UN peace operations to strengthen protection for blue helmets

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In Focus by Sergio Gomez; Editor: Xavier Atkins

The Under-Secretary-General for Peace Operations, Mr. Jean-Pierre Lacroix, has updated his official report on casualties of the UN’s blue helmet personnel. The number of deaths has increased in the past year and since January 1 2021, a total of 15 blue helmet’s have been killed by armed groups or IED explosives.

As a result of the ongoing violence, Lacroix has vowed to improve and innovate security measures for safeguarding the lives of these peacekeepers. He stated that the new peacekeeping budget would focus on specific issues that, if improved, would not only guarantee personnel safety, but also increase the success of peacekeeping operations in unstable regions. 

Some of these points include fortifying peacekeeping-intelligence, magnifying force protection, improving crisis management training for the mission leadership, and hosting new casualty evacuation stress tests. These changes hope to ensure that UN peacekeepers are constantly revising the efficacy of their guidance, processes and tools; as well as their safety policy and procedures. 

This will lead to a more improved use of technologies, which according to Lacroix, will better prepare peacekeepers to deal with adverse situations moving forward. Despite the new budget spending, Lacroix stated that these efforts had to be complemented with coordinated action support by the U.N member states as well the Security Council. By doing so, the new safety protocol would become more robust and consistent with an ever changing environment.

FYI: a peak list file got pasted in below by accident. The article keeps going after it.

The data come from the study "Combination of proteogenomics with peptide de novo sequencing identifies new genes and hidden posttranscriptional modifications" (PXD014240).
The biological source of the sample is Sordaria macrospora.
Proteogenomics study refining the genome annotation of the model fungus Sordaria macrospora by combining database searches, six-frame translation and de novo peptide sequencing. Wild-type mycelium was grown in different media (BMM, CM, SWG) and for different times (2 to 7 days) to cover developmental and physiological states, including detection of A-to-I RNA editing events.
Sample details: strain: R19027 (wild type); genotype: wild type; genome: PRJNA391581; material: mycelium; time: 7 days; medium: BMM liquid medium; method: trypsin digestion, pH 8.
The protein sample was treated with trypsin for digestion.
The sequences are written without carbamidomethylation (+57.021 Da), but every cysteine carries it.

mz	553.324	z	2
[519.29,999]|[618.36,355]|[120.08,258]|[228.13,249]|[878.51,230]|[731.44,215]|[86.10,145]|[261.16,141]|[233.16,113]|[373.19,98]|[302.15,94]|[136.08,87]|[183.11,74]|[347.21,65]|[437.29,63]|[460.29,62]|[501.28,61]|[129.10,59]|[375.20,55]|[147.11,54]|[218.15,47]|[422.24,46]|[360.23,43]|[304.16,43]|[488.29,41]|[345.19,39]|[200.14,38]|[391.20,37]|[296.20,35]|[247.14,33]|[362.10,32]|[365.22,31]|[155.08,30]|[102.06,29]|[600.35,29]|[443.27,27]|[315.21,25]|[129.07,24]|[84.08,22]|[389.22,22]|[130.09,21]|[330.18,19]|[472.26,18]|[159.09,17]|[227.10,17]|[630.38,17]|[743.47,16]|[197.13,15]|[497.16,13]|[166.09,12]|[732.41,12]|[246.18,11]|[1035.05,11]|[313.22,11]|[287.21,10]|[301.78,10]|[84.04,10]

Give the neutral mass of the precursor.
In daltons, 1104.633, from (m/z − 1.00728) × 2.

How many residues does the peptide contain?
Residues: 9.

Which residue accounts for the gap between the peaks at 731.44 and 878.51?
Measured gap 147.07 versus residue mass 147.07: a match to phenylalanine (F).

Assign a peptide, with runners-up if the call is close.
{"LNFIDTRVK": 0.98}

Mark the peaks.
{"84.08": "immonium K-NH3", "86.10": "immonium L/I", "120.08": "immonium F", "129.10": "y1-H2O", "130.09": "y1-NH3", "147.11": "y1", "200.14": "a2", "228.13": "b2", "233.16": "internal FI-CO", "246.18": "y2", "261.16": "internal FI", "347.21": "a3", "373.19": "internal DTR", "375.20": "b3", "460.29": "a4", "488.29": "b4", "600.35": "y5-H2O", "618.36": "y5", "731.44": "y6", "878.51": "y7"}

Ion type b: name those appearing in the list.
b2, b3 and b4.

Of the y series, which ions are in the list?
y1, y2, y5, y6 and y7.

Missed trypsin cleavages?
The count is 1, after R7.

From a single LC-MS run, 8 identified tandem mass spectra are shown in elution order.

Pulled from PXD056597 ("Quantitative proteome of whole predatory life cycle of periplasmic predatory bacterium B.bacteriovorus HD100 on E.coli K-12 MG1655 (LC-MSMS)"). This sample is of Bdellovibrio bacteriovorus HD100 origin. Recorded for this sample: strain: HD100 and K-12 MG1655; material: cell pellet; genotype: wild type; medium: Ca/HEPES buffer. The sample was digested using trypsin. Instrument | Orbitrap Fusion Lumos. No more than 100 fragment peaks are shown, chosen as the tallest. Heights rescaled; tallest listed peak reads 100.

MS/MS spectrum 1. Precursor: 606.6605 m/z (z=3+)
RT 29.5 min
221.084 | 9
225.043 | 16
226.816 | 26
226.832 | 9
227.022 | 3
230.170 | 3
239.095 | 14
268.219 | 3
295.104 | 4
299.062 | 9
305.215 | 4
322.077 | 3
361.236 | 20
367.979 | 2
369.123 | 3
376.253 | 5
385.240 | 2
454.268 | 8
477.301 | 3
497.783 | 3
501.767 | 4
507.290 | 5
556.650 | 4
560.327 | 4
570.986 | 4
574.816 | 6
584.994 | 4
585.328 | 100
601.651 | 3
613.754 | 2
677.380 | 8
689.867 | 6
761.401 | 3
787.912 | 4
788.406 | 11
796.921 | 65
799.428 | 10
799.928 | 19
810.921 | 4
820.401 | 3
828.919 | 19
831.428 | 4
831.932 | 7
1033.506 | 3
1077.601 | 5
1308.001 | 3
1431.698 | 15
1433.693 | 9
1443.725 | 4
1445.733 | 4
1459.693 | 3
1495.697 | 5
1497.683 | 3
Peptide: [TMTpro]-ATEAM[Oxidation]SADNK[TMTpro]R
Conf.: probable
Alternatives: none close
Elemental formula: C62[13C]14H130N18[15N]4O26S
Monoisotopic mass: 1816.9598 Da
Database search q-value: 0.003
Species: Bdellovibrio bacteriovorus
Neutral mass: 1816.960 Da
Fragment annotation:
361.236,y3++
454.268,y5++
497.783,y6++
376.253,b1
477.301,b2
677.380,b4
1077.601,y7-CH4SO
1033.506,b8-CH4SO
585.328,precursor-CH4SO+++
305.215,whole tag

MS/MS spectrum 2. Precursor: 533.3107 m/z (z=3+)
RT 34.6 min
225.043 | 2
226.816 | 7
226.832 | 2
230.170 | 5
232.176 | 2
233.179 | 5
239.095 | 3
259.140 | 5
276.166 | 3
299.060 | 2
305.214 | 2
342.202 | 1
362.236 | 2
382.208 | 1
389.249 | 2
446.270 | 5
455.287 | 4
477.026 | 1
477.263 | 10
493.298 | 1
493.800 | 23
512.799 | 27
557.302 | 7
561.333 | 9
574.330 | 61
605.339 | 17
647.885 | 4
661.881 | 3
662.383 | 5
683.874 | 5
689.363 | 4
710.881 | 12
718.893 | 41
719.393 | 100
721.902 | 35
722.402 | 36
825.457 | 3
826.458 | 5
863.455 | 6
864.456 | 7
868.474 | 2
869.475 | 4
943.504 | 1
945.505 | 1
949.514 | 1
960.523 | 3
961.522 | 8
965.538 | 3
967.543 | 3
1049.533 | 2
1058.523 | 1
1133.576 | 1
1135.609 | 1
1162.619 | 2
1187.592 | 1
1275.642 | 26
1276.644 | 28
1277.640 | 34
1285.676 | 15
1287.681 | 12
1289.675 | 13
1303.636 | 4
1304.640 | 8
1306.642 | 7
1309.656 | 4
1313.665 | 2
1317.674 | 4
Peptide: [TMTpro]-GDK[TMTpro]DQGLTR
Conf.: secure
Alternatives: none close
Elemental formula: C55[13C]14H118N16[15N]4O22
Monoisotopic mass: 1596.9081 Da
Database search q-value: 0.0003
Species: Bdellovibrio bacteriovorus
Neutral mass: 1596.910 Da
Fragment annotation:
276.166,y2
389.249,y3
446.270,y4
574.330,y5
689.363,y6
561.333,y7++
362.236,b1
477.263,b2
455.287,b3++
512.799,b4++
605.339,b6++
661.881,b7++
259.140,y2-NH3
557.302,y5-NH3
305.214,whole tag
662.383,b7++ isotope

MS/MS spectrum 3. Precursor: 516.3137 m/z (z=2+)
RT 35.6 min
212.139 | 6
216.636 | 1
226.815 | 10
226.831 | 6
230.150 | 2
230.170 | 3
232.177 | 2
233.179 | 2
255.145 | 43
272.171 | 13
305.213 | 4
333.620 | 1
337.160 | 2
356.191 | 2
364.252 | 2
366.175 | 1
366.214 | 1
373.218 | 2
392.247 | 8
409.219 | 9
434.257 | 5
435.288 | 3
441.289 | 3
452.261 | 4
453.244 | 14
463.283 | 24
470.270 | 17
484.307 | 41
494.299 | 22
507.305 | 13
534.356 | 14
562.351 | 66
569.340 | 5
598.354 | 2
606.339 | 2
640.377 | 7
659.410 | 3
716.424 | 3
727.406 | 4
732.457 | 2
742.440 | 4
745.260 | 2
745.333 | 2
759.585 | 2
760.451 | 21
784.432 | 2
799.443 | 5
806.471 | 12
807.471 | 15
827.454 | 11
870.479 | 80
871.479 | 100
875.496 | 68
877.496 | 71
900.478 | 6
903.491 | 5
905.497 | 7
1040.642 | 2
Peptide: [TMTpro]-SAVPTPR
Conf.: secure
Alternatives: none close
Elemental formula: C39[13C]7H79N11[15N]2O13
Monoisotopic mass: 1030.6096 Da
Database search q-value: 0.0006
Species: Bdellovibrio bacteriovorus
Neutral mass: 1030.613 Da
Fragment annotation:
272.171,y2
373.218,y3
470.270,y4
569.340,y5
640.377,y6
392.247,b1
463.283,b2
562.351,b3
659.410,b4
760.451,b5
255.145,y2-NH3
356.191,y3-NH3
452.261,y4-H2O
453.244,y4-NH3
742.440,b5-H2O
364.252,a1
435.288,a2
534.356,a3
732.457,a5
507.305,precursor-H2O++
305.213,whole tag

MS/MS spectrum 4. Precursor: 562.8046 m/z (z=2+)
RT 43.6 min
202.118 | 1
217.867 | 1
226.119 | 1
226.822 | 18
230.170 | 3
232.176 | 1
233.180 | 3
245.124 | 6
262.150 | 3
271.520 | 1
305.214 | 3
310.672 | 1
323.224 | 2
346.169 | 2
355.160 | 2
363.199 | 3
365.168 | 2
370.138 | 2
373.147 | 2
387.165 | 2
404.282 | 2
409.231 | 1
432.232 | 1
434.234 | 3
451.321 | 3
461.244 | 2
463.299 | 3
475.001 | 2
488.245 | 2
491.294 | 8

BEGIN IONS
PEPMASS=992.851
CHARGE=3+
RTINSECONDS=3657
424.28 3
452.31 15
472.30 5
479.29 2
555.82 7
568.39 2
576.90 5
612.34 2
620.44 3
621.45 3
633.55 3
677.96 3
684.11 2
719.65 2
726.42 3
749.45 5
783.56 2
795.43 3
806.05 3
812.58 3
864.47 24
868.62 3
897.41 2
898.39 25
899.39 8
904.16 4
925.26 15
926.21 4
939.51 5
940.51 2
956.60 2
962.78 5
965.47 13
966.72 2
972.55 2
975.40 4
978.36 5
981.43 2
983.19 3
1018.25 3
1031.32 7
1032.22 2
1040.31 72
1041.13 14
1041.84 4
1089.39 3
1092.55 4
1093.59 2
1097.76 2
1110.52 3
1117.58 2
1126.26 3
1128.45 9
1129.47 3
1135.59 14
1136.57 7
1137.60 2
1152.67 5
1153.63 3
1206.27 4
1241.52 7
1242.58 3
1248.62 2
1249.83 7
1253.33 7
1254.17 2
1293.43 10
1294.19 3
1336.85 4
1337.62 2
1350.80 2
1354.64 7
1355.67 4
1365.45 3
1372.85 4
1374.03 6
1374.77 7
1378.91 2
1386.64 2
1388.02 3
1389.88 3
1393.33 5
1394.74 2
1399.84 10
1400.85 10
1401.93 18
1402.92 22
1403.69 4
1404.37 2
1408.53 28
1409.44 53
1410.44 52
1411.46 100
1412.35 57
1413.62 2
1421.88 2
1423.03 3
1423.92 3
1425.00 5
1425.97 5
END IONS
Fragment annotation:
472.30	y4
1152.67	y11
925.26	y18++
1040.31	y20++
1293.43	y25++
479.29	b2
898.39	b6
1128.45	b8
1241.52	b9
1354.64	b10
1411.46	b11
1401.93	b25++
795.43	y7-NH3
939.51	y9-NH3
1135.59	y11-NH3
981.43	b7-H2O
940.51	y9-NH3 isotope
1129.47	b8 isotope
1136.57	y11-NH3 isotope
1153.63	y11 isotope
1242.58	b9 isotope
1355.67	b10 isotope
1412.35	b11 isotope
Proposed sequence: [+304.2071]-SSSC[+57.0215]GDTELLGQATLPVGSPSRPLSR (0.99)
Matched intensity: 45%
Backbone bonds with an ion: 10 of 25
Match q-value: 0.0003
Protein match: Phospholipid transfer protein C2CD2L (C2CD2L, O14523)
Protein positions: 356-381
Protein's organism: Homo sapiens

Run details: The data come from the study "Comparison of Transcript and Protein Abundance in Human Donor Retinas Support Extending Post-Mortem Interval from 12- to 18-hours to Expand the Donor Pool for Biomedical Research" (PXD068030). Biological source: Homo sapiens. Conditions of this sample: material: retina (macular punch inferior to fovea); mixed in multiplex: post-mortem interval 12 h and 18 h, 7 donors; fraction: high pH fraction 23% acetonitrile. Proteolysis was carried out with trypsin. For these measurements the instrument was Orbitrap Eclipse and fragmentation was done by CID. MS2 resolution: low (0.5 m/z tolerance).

Lacroix ended his report by emphasizing the U.N had to avoid any new budget cuts to Headquarters and ongoing missions in Central African Republic (MINUSCA), Mali (MINUSMA), and the Democratic Republic of Congo (MONUSCO). He stated that despite the rise in violence, these are key missions that have shown signs of improvement. With the new security strategy for peacekeepers, alongside  continuous support for the missions, Lacroix believes that long-term stability in these regions will increase in the coming years.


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Author: Sergio Gomez; Editor Xavier Atkins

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